Dit verhaal werd door een Engelse vriend van mijn ouders geschreven om zijn emoties te ventileren nadat één van de Golden Retrievers van mijn ouders in een diepe mijnschacht was gevallen. Het verhaal en bijhorende foto's staan eveneens op de facebook-account "Itas Xanto". "THE WILL TO HOLD ON" (For Chris and Marc) It was the day of the 4th of January 2011 that we set off from our campsite near Cartagena to walk in the hills at Portman. There were ten of us, three golden retrievers ( Brechtje, Alaric and Irko), a sausage dog Taz, Chris and Mark (the owners of the golden retrievers) and JP and Tina (the owners of Taz) and my wife Susan. We climbed the hill to the lighthouse enjoying the views, blue skies and sunshine. Ten very good friends enjoying each others company and the magnificent scenery. It was a joy to be alive. The path along the cliff top turned away from the sea and into the woods and became a broad track. The golden retrievers were racing through the woods excitedly exploring this new and lovely environment. We stopped walking and called them. Taz was with us and soon Alaric and Irko joined us. One minute became five and five became ten and Brechtje did not join us. The nightmare had begun! Brechtje was the mother of Irko and the partner of Alaric his father. She was almost human, she was everybody’s friend and we all loved her; so you can imagine how much more her owners Chris and Marc loved her. She was at her happiest when she was running off the lead in the hills and woods and chasing wildlife. She never caught the wildlife and she always came when called. Now she was lost and I felt a growing fear we would not see her again. I retraced our steps, running while Marc followed me calling her name. I arrived at the top of the hill overlooking the car park but could see no sign of Brechtje. When Marc joined me he looked worried and told me that this must be serious because she always returned when called. I decided to run around our proposed route in the opposite direction, one of our fears was that she might have been abducted so using the road I hoped to check cars and ask people if they had seen her. After 2k of uphill, winding road I reached the broad track that goes up to the gun battery on top of the hill, no cars had passed with dogs in and the people I met had not seen her. I then ran up the long track that zigzags to the guns. I met several groups of people on the way. To the Spanish I showed the lead I was carrying and said, “ me perro…vamos!” (languages are not my strong point!). I showed them the height with my hand and said, “golden retriever” and said, “colour” while I pointed at my gold ring. I pointed at them and then my eyes and said, with a suitable hand movement that they could phone the number on the dogs collar. They were all sympathetic and indicated they would phone. The Dutch and German were no problem they all spoke English. Each of these encounters helped me recover my breath. When I arrived at the guns there were only a few Spanish people, I went through the miming and bad Spanish routine with each but none had seen Brechtje. I phoned Susan to let her know where I was and my lack of success. I went down the steep path calling her name and completed the loop at the place we lost her with a very heavy heart and tears in my eyes. I phoned Marc and said that I intended checking more of the paths but he asked me to come back to the car park. I ran back as fast as I could. There was a discussion in English and Flemish the outcome was that we would split up, I would stay at the car park in case Brechtje came down that way, JP and Chris would return to the campsite to get the dog’s microchip identification number and the mobile phone and Marc, Tina and Susan would go and make the necessary reports to the Spanish authorities. 2 I watched them go and thankful for the rest from running I sat down hoping that either Brechtje would come down the path on her own or with someone. Some Spanish people I had seen on the hill returned to the car park and one of them, a young man, told me in good English that they had not seen the dog but they had told people they met to look for her. I realised that I was stiffening up after my run and that I may need to run some more so I paced up and down until Marc returned. I could tell Marc was terribly upset. Whatever happened now I knew I could not leave the area unless I was totally exhausted, I needed to know that I had done everything I could possible do to find Brechtje, how else could I live with myself? I proposed that we did one more search and Marc agreed. We left Susan and Tina to await the return of Chris and JP from the campsite and headed back up the hill taking with us Alaric and Irko. When we reached the place we lost her we split up I took Alaric to run the tracks and Marc kept Irko to check the area around the last point we saw her. Alaric did not want to come with me at first, he sat down! I patted him and gently pulled and he seem to make a decision that ok he would come. He was brilliant he had to run slightly behind me because the track was narrow and surrounded with thick vegetation but I knew if Brechtje was lying injured out of sight he would smell her and let me know. Every ten seconds I called her name. The track wound backwards and forwards and up and down through the woods surrounding the hill, after running for about 2k I heard Marc shouting something so I turned back shouting that I was coming. When I had ran nearer I shouted again and I could hear Marc shouting, “ Ian I have found her”. My heart jumped for joy and I actually punched the air and shouted, “yes!”. I ran some more, the path took a route sometimes going towards Marc and sometimes going away, I was running as fast as I could. I stopped and shouted, “Marc have you found her?” His reply hit me hard, “ Yes….but it is not good!” I thought she must be injured and will need carrying off the hill. Now the route of the path was frustrating me as it kept turning away from the direction of Marc but finally we met him. Marc had tears in his eyes and he led me to a wall just off the main track, as I approached the wall Alaric tried to jump it almost pulling me off my feet. On the other side of the wall was a large deep hole, so deep you could not see the bottom, the surroundings were too dangerous to get to the very edge of this hole so you could not see beyond a depth of about 15m. Marc through his tears said, “she’s down there, I can hear her, first some scratching then a sound from her”. It was obviously hopeless, even if she had only fallen the depth that we could see she must be horribly injured. I dragged the dogs away from this dangerous hole, and sat down on a big stone and cried my heart out. Alaric and Irko gently pushed their heads next to mine and lifted their paws onto my knees and licked me. I could hear that Marc was in no better state than me. Marc said, “she’s finished!” I told Marc I would phone the emergency services and see if they could help. This idea gave me hope and something to do, I pulled myself together and dialled 112. To every Spanish response I got I said that I must speak to someone who can speak English and eventually I was speaking to an English speaking controller for the Spanish Fire Brigade who agreed to send a fire engine to the car park at Portman if I could meet them there. I told Marc and as I set off to run back to the car park he shouted, “ Its Urgent!” I ran as hard as I could back down to the car park where Susan and Tina were waiting. I told them the awful news and that a fire engine was on its way and then I broke down again! 3 My hopes were raised when I saw the fire engine turn off the main road and within a minute it pulled into the car park. There were only three men in the fire engine, two did not look fit to me and the third was a young guy wearing Nike running shoes and Kapa training bottoms! They asked me how far was it to the mine shaft, I told them about 3k. This information did not go down too well with the guy in charge. I said we need ropes and that I would carry some. He said that I was to show the young guy the mineshaft and he would assess the situation and report to him. I begged him to let us take some ropes but he refused. The young guy and I ran up the hill and I thought to myself, this is only going to waste more time. After 1k the young guy was finished and started walking I stopped running and pointed at myself and said, “ pensionista, come on, vamonos!” he laughed and managed another 100m then stopped and asked how far. I told him 10 minutes and he kept walking, after 5 minutes he asked again, so I told him 5 minutes, eventually we arrived at the mineshaft. Marc’s face dropped when he saw who I had brought, he said to me, “is that a fireman?” The fireman walked around the hole and then with signs and gestures explained that he had been told that if the shaft was more than 15m deep (and it obviously was) and there were no sounds from the dog then they would not go in, if there were sounds then he was to phone headquarters in Murcia for a decision. Marc called Brechtje and there was a faint but definite response. Now this gave the guy a problem! He said he had to move to get a mobile signal; perhaps he did not want us to hear his conversation but anyway when he returned he said that the decision was no! Marc angrily asked if he was supposed to just throw a big stone in on top of her! The guy held out his arms as if they were tied and we got the message. He too was clearly upset and wanted to shake my hand. I shook his hand he then offered his hand to Marc and to his great credit Marc took it. I think we both realised that it was not this young man’s fault that he had been part of what was clearly a ‘token gesture’ response from the fire brigade. The English speaking controller told Susan, who was still in the car park, that they were very sorry but the hole was too dangerous for a rescue attempt and under no circumstances was anyone to go into the hole. The young man left us and Marc and I cried some more then we decided it was best to leave. We walked down the hill with very heavy hearts, I said to Marc that she must be very badly injured and would soon go unconscious and die and at least they would know what happened to her bad as it was. My analysis was very bad but sadly it was the best way I could look at this terrible set of circumstances but of course it was of little comfort to Marc or me. I was so grateful that Chris had not witnessed the full horror of the sight of that hole and the sound that came from it, that burden was Marc’s, her trauma would be hard enough to bear without that. We arrived at the car park to find that Chris and JP arrived and then had gone back up the hill by a quicker route than the one we had been using. I was so grateful that JP did not know were the hole was and soon they returned back down the road and Marc and Chris ran into each other’s arms. I cannot begin to know what awful gut wrenching feelings they shared knowing where their beloved Brechtje was and that she was dead or dying in that terrible hole. 4 I will never forget that long silent journey home to the campsite Marc, Chris, Susan and I all looking straight ahead and not at each other avoiding eye contact and deep in our own thoughts. I just could not cope with my own grief how much harder it must have been for Chris and Marc? Susan and I did not sleep that night. Lying in my comfortable bed in my motor home I could not get the idea out of my head of Brechtje lying alone in that hole in the dark, badly injured and slowly dying and abandoned by those she loved. (The next day JP and I were concerned that Chris would ask Marc to take her to the hole and that if Brechtje had survived the night Chris would have to suffer the anguish of hearing Brechtje without seeing her or being able to save her; if the hole was silent then the horror of a visit would be greatly reduced. We asked Marc if he wanted us to secretly go and check if there was any response from the hole and report back to him. He said yes so JP and I went in his car to Portman. JP had not seen the hole and I led the way to it and both of us were hoping that there would be no sign of life. We stood next to the hole and called her name and a clear wimper of distress came back to us out of the darkness. She sounded stronger than the day before! I cannot describe the feelings of frustration and gut wrenching helplessness. I felt we had failed her we had no way of getting her out or explaining to her why we were leaving her there to suffer and die. JP measured the depth of the hole with some string, it was 25 metres deep! We took some photos and left. We could not stay there and allow her hopes to rise so we turned our backs on the hole and a dog we both loved and moved far enough away to not be heard or smelt by her and phoned Susan at the campsite, who fetched Marc to my van. At first I thought I would try to soften the news but how can you not tell the whole truth in such a situation? I told him Brechtje was still alive and if anything was louder than the day before. I heard him sob. I advised him not to bring Chris anywhere near to the hole. All this was done without the knowledge of Chris. JP and I returned to the campsite. Marc looked a broken man and Chris was trying to put on a brave face but her eyes gave her away she was suffering very much. They both decided that we should all walk to the local tapas bar/ store and have a drink; a brave attempt to try and move on from a hopeless situation. We all tried very hard to be our normal happy selves but our hearts were not in it and I had, at one stage, to go to the toilets and cry. Susan and I had thought about all of the options open to Chris and Marc we both hoped she would not go near to the hole for some time to give Brechtje enough time to die. Tina and also a Scot called John Jack had mentioned that perhaps the climbers who climbed the cliffs at the camping site could attempt a rescue but Susan and I both felt that we could not ask some young climber to go into a hole that the Fire Brigade had said was too dangerous for anyone to enter, what if a climber died trying to take out a dead or mortally wounded dog? We felt sure Marc and Chris would have also had these thoughts so we did not discuss this with them. On the 6th of January, two days after Brechtje fell down the hole we were all sitting outside Marc and Chris’s motor home when John Jack arrived on his bike and asked 5 us what was happening. We told him nothing so he asked us why we were sitting there doing nothing and why hadn’t we tried to do something instead of doing nothing. “Like what?” we asked and before he could answer I told him that it was very difficult for Marc and Chris (the actual words I used were a lot stronger). He ignored this and said have you tried the climbers. No we said and he then said why not! At this point I said to everyone lets leave Chris and Marc to talk and we all walked away. So it was thanks to John Jacks well meaning bluntness that Chris and Marc decided to visit the climbers and the climbers said they were willing to go and look. I saw only David before we left for Portman. David was young with thick curly hair held in place with a cloth band he had a thick beard and wore beads but most of all he had bright eyes full of joy. I thought does this young man have any idea how dangerous the hole is. I invited him into my motor home and showed him a photo of the hole he just looked straight into my eyes and smiled, I knew then he was going to the hole. Marc, JP and myself in Marc’s car met the climbers at reception in their car and we headed off to Portman. I can remember being so grateful that Chris was not with us, after all the most likely outcome, if a rescue was successful, would be that a dead or dying dog would be recovered and the very act of pulling her out of the hole could cause her much suffering. When we arrived at Portman David, Paco and Pagi got out of their car. Three smiling faces! Paco was a man probably in his forties, short with a powerful looking body and was a climbing instructor, my hopes were raised. Pagi was a pretty young lady, athletic in appearance and had a lovely smile. Paco asked whether there were trees next to the hole, we answered yes and an even bigger smile spread across his face. The boot of their car was full of climbing gear I offered to carry a rope and with arms full of equipment and hope in our hearts we six climbed that hill to that dreadful hole. When we arrived at the hole Paco took charge, ropes were attached to trees, climbing belts put on and equipment shared out. All of this was done with smiles and jokes but Paco was watching these preparations with the eye of an expert and he did not miss a thing. They measured the depth of the hole as they let out the rope; it was 25m (82 ft) deep! David and Paco eventually moved backwards on their ropes and with feet on the unstable sides of the hole they entered it. David was slightly lower than Paco when he looked up at Paco, the smile had gone. When asked about this afterwards they agreed that at this defining moment they realised just how dangerous the hole was and that the dog was alive; it was decision time! To their immense credit David continued down and Paco smiled at us and followed David. This precise moment was captured on Pagi’s camera one of many photos she took while she was minding the ropes. After some time Paco’s smiling face appeared and he said, “perro ok”. I looked at Marc and said lets not raise our hopes too much. We asked Paco, “perro ok?” He indicated that her front legs were broken but the rest of her was ok. I wanted to believe this but I did not allow myself to believe that it was possible to fall 25m down a mine shaft and not have serious internal injuries. I put Paco’s analysis of the situation as ‘wishful thinking’, a product of his positive and cheerful character. When Paco arrived at the top he was smiling and encouraging us to believe the impossible. He then sent the only helmet they had down for David who up until then 6 had risked head injury; the equipment they had was not complete because they were not expecting to climb that weekend. Paco then organised JP, Marc and I into a team to pull up the rope that they had tied Brechtje to. On Paco’s command we pulled up the rope in half metre pulls I was surprised at how heavy the dog felt. Suddenly the tension in the rope went completely and for the first time I saw concern in Paco’s and Pagi’s faces. Paco shouted down the hole to David and when the reply came he smiled again and told us its ok. Pagi explained that Brechtje had fallen out of their makeshift harness but only a small height. We then all had a discussion about how to make a harness and in the end it was decided that the biggest rucksack we had could be put over her shoulders and her front legs tied together. Paco and all of us could not see David or Brechtje because you could not approach the very edge of the hole so Paco spent several minutes instructing David while unable to have any visual contact. Eventually we were told to start pulling again. We now know that the method was that we pulled Brechtje up about 2m, then David climbed up to her and held her out from the wall of the shaft while we pulled the next 2m. This was to avoid causing parts of the wall collapsing and to also prevent further injury to the dog. It took a very long time to haul 25m and my anxiety was increased by the failure of the first attempt and the knowledge that a failure of the system now would surely result in a long fall and her death. My position in the rope pulling team was number two directly behind Paco and I was thrilled to see the Brechtje’s two front paws come into sight, then the blind folded head and finally the limp body, if she had been dead she would have looked no different, she was perfectly still. Pagita who was taking photos said first in Spanish and then in English for our benefit, “today is the day of the Three Kings and this is their gift to us!” One last pull brought her over the unstable lip of the hole, her body dragging across the loose sand and stones and then, unbelievably she was lying on her side at our feet. The blindfold was removed and her eyes were open, the haversack removed and her front feet untied and she responded to our stroking and words, tears of joy streamed down my face and I turned to see Paco, David and Pagita high fiving and hugging each other their faces beaming. Closer inspection of Brechtje showed no significant outward signs of injury to her body apart from her front legs which were clearly broken and her paws were dislocated, she was clearly very weak because she remained lying on her side and did not attempt to sit up. Her eyes were fully open and she made the little noises of contentment that we all knew so well. I remember thinking so far so good but surely after falling 25m and then lying for over 48 hours serious damage must have been done to her internal organs. We offered her water and she drank. The climbers recovered their ropes and equipment and Marc and I took turns to carry Brechtje down the hill followed by JP carrying all our bags and the climbers all of us with new hope in our hearts. We made her as comfortable as possible in the car and I sat alongside her stroking her and talking to her and the Spanish told us to follow them to Cartagena. They made all of the necessary phone calls and eventually we ended up outside of a vets and he brought a stretcher to the car and then assisted by the climbers she was carried into the treatment room. Their presence was essential not 7 only did they interpret but also assisted the vet. When David put on a protection smock before entering the X-Ray room we all laughed at his resemblance to one of the Three Kings. The X-rays showed that both front legs were broken just before the elbow and both paws were dislocated and broken, her left being the most damaged. The vet shaved her tummy and then used ultra sound to check her internal organs. First one kidney, ok; then the liver, ok; we rolled her over, second kidney, ok; bladder, ok The vet then indicated that there was no sign of internal bleeding and said it was remarkable after falling 25m that she could be in such good condition. The ultra sound was of course a rough check and only time would tell if all of her vital organs would function correctly. Then a wonderful moment, Chris arrived and saw her Brechtje for the first time since she went missing; the climbers just beamed at her proudly and happily observing her joy and accepting her thanks. The vet then arranged by telephone for Brechtje to be admitted to an animal hospital in Murcia the following day. Her front legs were bandaged and we carried her back to the car on a stretcher. We drove back to the campsite, a very different journey to the silent one we had made two days previously. On arrival both Alaric and Irko were at first a little too boisterous in their welcome but Brechtje gave each a warning growl and they then kept an inquisitive distance. David who lives in Murcia stayed at our campsite that night so he could show Chris and Marc where the hospital was the following day. Susan and I looked after Irko and Alaric. When Chris and Marc returned it was without Brechtje she was kept in for observation the surgeon was not going to operate on her broken legs until she had shown that she could pass urine there was a 95% chance she would but if she didn’t it would be an indication that her kidneys had failed and there would only be one awful conclusion to this story. The whole campsite was aware of this. Brechtje was trained not to pee indoors and Chris and Marc both knew she would hold on as long as she could so we all waited and hoped for a pee. Eventually somewhere in Murcia a golden retriever bitch passed urine and a whole campsite celebrated! Soon after this good news Brechtje also demonstrated that her bowels were in perfect working order! The operations took place over the following two days, metal pins and plates were used to hold together the broken bones and on her left side a network of metal pins protruded from her wrist to hold in place the reconstructed paw. The climbers visited her in hospital and even presented Chris and Marc with a harness they had bought for her. The girlfriend of David was called Melissa and was half Spanish and half Belgian and was able to translate for Chris and Mark. They had all become very good friends and had been out to a restaurant together in Murcia. The climbers refused to accept any kind of payment for the wonderful job they had done. Marc and Chris asked me to go to Murcia with them to bring Brechtje home and of course I willingly accepted. This was the first time I met Carlos the veterinary surgeon and I was surprised at how young he looked he painstakingly explained the dosages and times of the tablets and told Chris and Marc that Brechtje was not to stand on her front legs for more than three very short periods a day. He told them also that they had called her Brigit Jones because they could not say her name! A very professional young man with a happy nature. We all carried Brechtje to the car and so it was that 8 we happily returned to our campsite and on arrival Marc and Chris took their car immediately to John Jacks bungalow, they wanted him to be the first to see her. For a tough talking Scot he was clearly very moved by this gesture. On arrival at Marc and Chris’s motor home Brechtje got a cautious welcome from Irko and Alaric. In the days that followed many people visited Brechtje but by an amazing stroke of luck the German lady in the motor home behind Chris and Marc’s was a retired surgical nurse and Angelika requested to assist in dressing the wound. I helped to hold Brechtje down during some of these painful procedures and was very impressed at Angelika’s firm, gentle professionalism and the way that despite the pain she inflicted Brechtje clearly liked her, it was as if she knew that it was being done for her benefit. The wound on her left front leg was an enormous open hole with bones and sinew clearly visible and everything held in place by metal pins which protruded several cm outside of the wound. When the surgeon saw how well the wound had been looked after he was full of praise for Angelika and assured Marc and Chris that the hole would eventually close. It was Saturday the 16th January a warm, sunny day at the campsite. Chris and Marc had been so moved by the concern and help given by many that they issued an open invitation to anyone to bring a glass at 1330 if they wanted to come and thank the climbing team for their bravery . A very large number of people turned up and the guests of honour were:- Paco, David, Pagi, Melissa and Carlos the surgeon. There were snacks and Cava and a wonderful atmosphere and much interest was shown in Pagi’s photos of the rescue. Then Marc’s speech was read in Spanish by a German friend of his and then Marc read it in German and English but only with help from Chris not because he wasn’t proficient in these languages but because he was overcome with emotion. There were many people in tears, men and woman, on hearing this speech from the thankful hearts of Chris and Marc. The guests of honour were loudly clapped and received bouquets of flowers and a picture of Brechtje with their faces superimposed and the words “unidos para siempre” (united forever). Out of sight Chris gave a bouquet of flowers to John Jack who attended but kept a very low profile throughout although Marc had thanked him in his speech for the part he had played. As I write this in my motor home I have just looked out of the window at my neighbours sitting eating their lunch and at their feet dozing in the warm sunshine are three golden retrievers one with a large bandage on her front leg. I don’t know how full a recovery this wonderful dog will make but her experience has united a multinational group of people in a very special way and for those closely involved, who experienced an emotional roller coaster ride and witnessed first hand the best of human behaviour and Brechtje’s will to live, they have had their outlook on life and friendships changed forever. 9 What Brechtje did is well described in Rudyard Kiplings poem ‘If‘………… ‘If you can force your heart and nerve and sinew To serve your turn long after they are gone, And so hold on when there is nothing in you Except the Will which says to them “Hold on!”’ A fall of 25m, isolated and abandoned with broken legs and no food or water for two days at the bottom of a mineshaft and yet she hung onto life and hope and survived! I will never forget her and the lessons I have learnt and the ten good friends that set out for a walk at Portman that January day have now become very special friends united by their involvement in this wonderful story of a very lucky, brave dog and we will forever be thankful to Paco, Pagi and David for their skill and bravery and the support given by so many others. Ian PS The part of the story written in italics on page 4 was written 10 months later because it was only then that I was told by Chris that she new about the visit that JP and I made that awful day, we deceived her because we love her. I will never forget that second visit to the hole.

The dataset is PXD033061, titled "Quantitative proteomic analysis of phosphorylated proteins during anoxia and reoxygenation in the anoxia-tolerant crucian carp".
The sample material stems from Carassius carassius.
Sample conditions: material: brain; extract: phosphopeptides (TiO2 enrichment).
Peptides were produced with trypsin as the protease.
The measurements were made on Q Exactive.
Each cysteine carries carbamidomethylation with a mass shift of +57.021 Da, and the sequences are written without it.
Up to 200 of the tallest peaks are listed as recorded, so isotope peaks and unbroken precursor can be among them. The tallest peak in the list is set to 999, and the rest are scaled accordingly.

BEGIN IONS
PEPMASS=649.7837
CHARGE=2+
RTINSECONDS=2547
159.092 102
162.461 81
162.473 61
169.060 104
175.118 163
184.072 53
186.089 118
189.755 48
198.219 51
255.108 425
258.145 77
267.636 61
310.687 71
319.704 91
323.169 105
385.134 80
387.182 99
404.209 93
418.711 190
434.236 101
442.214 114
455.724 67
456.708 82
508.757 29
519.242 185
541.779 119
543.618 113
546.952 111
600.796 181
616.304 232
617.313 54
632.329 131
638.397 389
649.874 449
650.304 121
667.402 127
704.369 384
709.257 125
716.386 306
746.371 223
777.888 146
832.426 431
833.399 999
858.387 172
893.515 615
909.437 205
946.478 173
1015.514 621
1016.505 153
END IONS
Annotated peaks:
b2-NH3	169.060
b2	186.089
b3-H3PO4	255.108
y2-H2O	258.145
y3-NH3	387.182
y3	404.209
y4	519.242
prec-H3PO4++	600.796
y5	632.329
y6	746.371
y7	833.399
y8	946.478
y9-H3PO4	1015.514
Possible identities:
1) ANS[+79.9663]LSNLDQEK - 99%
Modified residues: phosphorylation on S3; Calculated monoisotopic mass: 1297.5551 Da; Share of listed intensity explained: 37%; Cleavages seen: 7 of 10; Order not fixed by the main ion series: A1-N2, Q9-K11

Ik was nieuwsgierig door de topictitel, maar deze lap tekst, zonder enters én in het Engels... daar begin ik niet aan, sorry
Hier hetzelfde. Ik ben eraan begonnen, al erg mooi hoor, maar toen ik zag wat ik nog allemaal moest lezen ben ik ermee gestopt. Jammer.
Jemig wat een lap tekst! Engels ben ik al niet zo goed in. Dit lezen is dus voor mij al helemaal niet te doen .
Als je t kunt vertalen naar het Nederlands voor mij, dan zal ik het zeker lezen.
Ik heb geen probleem met de Engelse taal, maar dit ziet er niet uit.
Misschien kun je een samenvatting maken voor ons?
Ik heb het wel gelezen en vindt het een mooi verhaal van hoe een hond mensen bij elkaar kan brengen en hoe moedig een hond kan zijn.
2 dagen met gebroken voorpoten die uit de kom zijn in een diepe put, arme Brechtje toch Hoe is het nu met haar? heeft ze er wat aan over gehouden?
Het is zeker de moeite waard om helemaal te lezen, indien dat je lukt in het Engels. Ik heb gehuild, wat een verhaal... Ik ben er stil van.
Het naar boven halen met die rugzak zal ook wel heel pijnlijk zijn geweest voor Brechtje.
Wat een verhaal zeg
Ik heb echt dubbele gevoelens erover.
Ik zou niet naar de camping kunnen gaan als ik weet dat mijn hond daar ligt om te gaan sterven.
Ik ben blij dat ze toch terug zijn gegaan wat een knappe hond zeg!
idd, denk dat ik er met slaapzak zou blijven slapen en haar continu zou toespreken.
Maar de dingen zijn nu eenmaal anders gegaan en gelukkig is het goed afgelopen.
Is het nog niet helemaal goed maar te lezen
omg wat een verhaal
so he asked us why we were sitting there doing nothing and why hadn’t we tried to do something instead of doing nothing.
Dit kwam eerst ook wel bij me op moet ik eerlijk zeggen. Maar gelukkig dat er uiteindelijk toch aktie ondernomen is en Brechtje gered is.
Hoe is het nu met haar?